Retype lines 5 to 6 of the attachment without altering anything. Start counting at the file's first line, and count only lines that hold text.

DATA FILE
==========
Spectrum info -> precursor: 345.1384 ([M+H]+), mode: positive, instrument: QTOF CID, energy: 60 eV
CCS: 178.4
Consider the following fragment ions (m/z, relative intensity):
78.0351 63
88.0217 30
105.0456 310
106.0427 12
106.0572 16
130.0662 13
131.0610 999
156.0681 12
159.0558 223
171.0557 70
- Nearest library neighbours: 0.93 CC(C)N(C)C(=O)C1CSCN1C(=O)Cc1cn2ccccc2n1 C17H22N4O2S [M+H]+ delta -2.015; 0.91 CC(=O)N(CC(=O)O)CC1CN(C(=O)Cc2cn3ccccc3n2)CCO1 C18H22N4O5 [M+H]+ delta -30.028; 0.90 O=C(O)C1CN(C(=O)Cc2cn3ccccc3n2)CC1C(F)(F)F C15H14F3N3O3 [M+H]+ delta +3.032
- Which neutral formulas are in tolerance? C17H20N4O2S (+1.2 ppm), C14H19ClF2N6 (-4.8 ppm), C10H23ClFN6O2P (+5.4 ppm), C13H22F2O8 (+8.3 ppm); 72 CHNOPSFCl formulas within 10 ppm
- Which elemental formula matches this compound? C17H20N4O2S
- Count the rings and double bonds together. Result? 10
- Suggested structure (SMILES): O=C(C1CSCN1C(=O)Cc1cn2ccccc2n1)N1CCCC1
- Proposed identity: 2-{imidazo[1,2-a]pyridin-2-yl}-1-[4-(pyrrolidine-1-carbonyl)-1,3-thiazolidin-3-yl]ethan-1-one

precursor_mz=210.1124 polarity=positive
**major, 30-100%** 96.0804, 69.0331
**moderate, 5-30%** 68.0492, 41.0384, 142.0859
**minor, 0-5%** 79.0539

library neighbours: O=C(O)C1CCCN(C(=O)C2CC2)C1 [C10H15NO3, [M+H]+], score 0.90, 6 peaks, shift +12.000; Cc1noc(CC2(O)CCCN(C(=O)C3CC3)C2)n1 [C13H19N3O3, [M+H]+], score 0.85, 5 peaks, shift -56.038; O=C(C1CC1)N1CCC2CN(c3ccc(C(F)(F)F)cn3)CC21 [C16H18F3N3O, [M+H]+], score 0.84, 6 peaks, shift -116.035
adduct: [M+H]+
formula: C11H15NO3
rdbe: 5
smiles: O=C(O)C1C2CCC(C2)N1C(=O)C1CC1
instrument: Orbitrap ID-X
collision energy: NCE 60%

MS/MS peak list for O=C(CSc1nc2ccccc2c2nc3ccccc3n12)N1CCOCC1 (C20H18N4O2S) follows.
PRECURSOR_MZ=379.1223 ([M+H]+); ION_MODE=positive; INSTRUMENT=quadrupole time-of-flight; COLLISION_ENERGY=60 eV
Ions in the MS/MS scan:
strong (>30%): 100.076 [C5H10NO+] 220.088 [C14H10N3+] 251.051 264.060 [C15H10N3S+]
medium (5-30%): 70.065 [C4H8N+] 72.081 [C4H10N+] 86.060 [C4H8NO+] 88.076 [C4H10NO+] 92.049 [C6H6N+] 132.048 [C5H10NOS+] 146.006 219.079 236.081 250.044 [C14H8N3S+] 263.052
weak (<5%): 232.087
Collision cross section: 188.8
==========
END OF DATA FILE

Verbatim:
88.0217 30
105.0456 310